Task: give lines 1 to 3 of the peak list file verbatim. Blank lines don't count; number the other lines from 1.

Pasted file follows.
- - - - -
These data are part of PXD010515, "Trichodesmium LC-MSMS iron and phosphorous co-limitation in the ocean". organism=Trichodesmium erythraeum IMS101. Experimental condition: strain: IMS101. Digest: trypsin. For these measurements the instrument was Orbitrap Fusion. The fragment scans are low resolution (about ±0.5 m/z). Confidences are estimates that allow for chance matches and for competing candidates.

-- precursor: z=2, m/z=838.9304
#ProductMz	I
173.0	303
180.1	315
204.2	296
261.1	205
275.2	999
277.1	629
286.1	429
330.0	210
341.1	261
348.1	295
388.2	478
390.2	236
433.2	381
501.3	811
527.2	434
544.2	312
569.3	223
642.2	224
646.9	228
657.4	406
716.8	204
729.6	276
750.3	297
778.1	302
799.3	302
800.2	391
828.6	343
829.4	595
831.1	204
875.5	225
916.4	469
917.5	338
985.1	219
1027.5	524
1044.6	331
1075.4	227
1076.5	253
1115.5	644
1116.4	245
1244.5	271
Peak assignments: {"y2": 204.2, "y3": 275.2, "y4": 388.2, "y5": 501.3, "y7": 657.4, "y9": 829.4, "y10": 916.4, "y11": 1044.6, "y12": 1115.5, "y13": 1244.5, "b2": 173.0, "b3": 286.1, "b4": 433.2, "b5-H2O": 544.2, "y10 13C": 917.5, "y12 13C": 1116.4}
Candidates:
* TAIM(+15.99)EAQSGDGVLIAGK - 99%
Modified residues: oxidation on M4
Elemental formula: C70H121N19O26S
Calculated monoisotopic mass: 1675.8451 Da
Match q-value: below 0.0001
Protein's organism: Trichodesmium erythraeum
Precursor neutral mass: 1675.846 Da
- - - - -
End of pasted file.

These data are part of PXD010515, "Trichodesmium LC-MSMS iron and phosphorous co-limitation in the ocean". organism=Trichodesmium erythraeum IMS101. Experimental condition: strain: IMS101. Digest: trypsin. For these measurements the instrument was Orbitrap Fusion. The fragment scans are low resolution (about ±0.5 m/z). Confidences are estimates that allow for chance matches and for competing candidates.

-- precursor: z=2, m/z=838.9304
#ProductMz	I